8 Ways to Reignite Your Passion for Your Work

As we enter the cold, dark and dreary winter months, finding the enthusiasm to power through work after all the festivities can make the rest of year seem particularly gloomy. In fact, NHS estimates that one in 15 Britons experience seasonal affective disorder (SAD) between September and April – a type of depression that is caused by a lack of exposure to sunlight during the darker winter months, although cold temperatures and weak daylight also contribute to this melancholic state.

A survey by Bidvine last year found the top priorities for workers in 2018 included travel and getting a promotion or pay rise, followed by the resolution to improve mental health. In 2019 a YouGov survey revealed much of the same, with people looking to eat better, exercise more, care for themselves better, learn new skills and get a new job.

With more employees looking to climb the career ladder, manage work-life balance and increase happiness, here are eight simple ways on how to crush the career blues with some positive changes, according to Instant Offices:

1. Ask for an Increase

A TotalJobs poll of 5,000 people in the UK showed 68% hadn’t received a pay rise or promotion in the last year, leading to unhappiness at work. If you’re committed to your job but need more to keep you motivated, it’s definitely time to stop stalling and ask for a raise. Don’t turn the conversation into an ultimatum – if you’re happy with your career but not the pay, make sure to communicate that clearly.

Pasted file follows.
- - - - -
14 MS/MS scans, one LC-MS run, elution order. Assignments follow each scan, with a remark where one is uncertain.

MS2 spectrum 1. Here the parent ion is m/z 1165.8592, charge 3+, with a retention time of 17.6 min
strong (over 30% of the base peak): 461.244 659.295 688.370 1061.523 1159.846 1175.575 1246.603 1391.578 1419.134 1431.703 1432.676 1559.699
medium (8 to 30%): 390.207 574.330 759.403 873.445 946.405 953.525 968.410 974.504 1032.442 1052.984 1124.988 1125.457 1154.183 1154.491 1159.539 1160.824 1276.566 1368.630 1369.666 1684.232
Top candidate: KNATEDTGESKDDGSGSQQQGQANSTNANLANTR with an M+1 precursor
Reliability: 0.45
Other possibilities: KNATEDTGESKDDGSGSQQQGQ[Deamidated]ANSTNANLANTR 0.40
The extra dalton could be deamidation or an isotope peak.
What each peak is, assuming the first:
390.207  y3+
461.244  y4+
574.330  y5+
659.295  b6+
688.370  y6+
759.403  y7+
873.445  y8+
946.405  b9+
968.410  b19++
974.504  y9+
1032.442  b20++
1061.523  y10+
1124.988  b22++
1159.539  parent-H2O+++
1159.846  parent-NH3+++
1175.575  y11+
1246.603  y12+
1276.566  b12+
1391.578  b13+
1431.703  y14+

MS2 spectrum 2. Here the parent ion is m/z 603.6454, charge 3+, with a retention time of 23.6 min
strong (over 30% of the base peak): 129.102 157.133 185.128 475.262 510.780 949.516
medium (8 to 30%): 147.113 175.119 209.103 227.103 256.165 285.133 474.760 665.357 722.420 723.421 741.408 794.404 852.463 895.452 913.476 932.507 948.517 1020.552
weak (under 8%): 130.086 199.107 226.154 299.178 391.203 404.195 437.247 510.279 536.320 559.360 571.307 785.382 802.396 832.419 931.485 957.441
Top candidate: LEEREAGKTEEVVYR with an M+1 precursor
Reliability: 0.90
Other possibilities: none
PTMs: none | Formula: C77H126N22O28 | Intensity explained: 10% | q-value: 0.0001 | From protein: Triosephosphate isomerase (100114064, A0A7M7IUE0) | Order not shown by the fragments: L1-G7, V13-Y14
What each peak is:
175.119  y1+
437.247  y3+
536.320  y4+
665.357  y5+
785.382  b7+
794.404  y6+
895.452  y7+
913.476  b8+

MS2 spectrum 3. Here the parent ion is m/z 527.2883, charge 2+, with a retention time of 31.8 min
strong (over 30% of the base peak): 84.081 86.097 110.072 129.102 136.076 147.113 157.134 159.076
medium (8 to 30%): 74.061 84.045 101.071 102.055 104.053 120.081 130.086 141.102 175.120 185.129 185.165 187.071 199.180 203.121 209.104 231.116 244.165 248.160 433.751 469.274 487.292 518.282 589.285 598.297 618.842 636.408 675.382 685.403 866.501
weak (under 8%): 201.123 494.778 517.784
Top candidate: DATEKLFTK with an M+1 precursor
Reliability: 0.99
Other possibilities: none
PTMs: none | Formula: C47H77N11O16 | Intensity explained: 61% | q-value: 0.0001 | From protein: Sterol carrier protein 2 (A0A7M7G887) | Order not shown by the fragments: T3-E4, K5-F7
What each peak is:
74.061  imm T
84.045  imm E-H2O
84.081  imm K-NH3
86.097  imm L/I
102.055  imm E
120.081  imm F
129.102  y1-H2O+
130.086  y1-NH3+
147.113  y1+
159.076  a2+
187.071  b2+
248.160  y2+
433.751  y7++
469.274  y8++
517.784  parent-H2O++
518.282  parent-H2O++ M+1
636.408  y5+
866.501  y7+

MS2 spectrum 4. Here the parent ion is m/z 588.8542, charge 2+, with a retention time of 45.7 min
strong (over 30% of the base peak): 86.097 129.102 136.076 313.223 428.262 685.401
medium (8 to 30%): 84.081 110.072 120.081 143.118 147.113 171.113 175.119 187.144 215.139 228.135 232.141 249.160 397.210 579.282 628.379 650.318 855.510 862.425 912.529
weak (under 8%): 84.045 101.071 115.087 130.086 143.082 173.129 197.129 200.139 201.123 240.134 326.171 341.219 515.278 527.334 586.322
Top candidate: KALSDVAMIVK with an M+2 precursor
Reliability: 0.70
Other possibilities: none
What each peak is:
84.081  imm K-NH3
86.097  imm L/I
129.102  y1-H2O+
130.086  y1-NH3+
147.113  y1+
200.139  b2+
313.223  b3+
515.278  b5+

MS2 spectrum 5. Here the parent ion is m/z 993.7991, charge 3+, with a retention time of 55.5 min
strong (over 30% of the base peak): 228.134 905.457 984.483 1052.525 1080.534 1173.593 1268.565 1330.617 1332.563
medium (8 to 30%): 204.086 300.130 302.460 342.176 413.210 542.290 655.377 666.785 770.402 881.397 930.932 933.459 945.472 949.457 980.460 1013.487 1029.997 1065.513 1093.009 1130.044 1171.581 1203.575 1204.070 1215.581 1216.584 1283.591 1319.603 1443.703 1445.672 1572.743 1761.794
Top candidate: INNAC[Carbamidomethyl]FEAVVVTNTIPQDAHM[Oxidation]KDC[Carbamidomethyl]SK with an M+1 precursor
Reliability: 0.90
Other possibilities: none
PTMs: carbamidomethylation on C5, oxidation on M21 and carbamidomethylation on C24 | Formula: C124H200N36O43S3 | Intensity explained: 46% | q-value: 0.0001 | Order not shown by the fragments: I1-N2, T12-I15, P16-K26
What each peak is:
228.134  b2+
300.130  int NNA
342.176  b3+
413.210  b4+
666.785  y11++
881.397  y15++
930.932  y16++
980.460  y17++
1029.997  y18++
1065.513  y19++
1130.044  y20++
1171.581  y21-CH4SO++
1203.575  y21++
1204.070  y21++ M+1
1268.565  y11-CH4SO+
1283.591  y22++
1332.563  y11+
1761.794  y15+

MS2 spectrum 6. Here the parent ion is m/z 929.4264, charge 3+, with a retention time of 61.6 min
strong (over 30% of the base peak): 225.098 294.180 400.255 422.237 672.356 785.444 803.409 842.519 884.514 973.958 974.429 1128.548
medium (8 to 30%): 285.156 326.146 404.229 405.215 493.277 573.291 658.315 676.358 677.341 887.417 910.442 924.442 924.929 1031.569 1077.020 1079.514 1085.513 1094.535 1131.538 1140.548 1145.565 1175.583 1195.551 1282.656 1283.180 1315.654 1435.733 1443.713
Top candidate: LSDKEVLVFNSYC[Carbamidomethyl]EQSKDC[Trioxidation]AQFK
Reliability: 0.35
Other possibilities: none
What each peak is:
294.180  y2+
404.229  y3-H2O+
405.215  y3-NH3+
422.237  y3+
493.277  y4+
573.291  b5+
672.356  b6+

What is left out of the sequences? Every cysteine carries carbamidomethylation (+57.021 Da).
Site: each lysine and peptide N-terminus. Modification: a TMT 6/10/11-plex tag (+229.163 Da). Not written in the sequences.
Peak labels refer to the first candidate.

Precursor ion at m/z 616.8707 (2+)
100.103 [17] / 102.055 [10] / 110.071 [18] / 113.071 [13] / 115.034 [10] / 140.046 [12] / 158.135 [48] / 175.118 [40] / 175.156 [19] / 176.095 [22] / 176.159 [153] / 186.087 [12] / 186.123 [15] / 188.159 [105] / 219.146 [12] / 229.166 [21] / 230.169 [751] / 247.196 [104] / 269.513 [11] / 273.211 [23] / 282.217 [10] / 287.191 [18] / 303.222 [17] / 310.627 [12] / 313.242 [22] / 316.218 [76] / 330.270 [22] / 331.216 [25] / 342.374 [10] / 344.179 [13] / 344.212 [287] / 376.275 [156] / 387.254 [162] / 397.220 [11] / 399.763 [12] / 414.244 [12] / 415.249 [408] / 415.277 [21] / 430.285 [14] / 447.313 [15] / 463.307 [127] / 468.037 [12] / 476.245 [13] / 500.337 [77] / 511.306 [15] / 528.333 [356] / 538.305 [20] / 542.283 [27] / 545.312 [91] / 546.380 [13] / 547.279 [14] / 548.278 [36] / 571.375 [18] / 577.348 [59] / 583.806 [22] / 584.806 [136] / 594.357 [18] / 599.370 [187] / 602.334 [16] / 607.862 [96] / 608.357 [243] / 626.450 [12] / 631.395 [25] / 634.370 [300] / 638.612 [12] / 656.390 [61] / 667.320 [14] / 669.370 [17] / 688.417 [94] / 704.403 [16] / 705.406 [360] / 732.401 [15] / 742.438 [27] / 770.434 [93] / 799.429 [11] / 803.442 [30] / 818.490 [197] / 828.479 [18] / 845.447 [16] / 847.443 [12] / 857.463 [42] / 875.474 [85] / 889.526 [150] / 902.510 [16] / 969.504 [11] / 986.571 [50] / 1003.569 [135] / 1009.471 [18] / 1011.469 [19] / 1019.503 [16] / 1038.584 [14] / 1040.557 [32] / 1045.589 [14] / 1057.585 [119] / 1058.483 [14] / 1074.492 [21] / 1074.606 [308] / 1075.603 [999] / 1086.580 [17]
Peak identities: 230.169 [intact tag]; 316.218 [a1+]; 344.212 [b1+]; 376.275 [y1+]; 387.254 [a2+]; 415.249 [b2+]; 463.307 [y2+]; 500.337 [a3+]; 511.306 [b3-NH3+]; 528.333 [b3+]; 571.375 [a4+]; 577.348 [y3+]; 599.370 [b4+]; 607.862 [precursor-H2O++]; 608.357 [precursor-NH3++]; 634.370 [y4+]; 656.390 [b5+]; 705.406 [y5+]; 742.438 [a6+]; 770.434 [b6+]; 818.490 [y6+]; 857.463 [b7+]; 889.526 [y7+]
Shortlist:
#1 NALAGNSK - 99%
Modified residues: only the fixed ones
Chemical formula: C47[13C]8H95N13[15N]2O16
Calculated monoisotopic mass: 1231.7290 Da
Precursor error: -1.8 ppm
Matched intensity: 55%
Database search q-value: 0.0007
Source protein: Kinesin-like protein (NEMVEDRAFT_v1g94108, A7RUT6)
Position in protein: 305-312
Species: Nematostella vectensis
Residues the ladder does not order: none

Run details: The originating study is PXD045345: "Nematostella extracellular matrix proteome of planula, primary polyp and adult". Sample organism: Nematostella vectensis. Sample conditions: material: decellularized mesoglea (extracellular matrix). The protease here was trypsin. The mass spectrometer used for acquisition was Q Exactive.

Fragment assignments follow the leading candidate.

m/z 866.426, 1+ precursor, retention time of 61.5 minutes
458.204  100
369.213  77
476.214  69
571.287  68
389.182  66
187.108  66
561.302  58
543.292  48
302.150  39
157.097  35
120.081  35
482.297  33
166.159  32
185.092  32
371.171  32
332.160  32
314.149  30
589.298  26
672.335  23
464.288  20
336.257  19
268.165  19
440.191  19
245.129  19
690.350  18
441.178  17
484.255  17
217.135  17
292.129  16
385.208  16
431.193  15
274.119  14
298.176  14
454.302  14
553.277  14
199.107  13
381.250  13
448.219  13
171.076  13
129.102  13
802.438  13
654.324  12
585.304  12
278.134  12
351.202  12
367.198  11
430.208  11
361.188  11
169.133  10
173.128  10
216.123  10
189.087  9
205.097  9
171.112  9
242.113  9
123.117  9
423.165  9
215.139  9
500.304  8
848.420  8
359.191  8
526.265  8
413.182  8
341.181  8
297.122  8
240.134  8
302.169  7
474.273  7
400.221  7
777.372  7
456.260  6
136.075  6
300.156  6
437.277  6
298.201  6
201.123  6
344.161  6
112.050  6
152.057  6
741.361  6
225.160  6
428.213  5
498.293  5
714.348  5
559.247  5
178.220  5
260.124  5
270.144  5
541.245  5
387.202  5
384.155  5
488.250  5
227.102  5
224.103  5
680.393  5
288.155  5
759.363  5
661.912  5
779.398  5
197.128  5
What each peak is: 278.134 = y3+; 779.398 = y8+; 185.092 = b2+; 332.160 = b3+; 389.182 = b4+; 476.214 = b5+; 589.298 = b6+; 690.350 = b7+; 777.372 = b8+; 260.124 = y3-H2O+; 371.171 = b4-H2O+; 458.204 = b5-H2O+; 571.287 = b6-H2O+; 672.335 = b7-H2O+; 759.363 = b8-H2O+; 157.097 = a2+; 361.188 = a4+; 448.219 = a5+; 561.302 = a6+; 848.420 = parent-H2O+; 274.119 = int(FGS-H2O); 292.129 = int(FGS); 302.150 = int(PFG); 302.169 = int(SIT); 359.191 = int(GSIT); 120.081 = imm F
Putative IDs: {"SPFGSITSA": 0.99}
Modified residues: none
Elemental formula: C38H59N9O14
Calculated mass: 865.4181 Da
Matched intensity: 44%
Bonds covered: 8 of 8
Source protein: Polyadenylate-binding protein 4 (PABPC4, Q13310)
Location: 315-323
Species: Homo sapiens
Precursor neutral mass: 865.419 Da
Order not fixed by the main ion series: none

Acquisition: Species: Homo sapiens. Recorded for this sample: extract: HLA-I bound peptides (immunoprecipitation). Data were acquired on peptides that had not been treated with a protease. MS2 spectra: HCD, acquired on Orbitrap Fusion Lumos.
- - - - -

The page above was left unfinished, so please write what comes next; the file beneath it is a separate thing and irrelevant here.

2. Find a Mentor

This year, take charge of your career track by finding a mentor willing to share their insights and experience. In addition to guiding you on career growth and decision-making, their constructive feedback can help you expand your skill set. Fortune 500 companies understand the value of mentorship – 71% offer formal mentoring programs to their employees.

Here are some tips on how to find a mentor:

  • Ask your network. Talk to your friends, family, and colleagues to see if they know anyone who would be a good mentor for you.
  • Look for mentors online. There are many websites and online communities that connect mentors and mentees.
  • Reach out to professionals in your field. Attend industry events, conferences, or workshops and introduce yourself to professionals who you admire.
  • Contact your school or university. Many schools and universities have mentorship programs that can connect you with a mentor.
  • Volunteer your time. Volunteering is a great way to meet new people and learn new skills. You may be able to find a mentor through your volunteer work.

3. Get Involved in Teamwork

Volunteer to take on a challenging client project or pitch internal projects with coworkers. Collaboration and teamwork can increase creativity, help strengthen relationships, create a more positive work environment and boost confidence. Some studies also suggest team partnerships can increase productivity at work.

4. Stay Busy

Around 40% of UK employees admit to being bored at work, and more than half think their existing skills are being wasted, according to a study by OC Tanner. Boredom at work is a significant source of stress and can lead to depression and disinterest. Ensure you take regular breaks during long tasks, but during quiet periods, keep yourself busy by learning a new skill or pursuing personal goals that can assist with your career.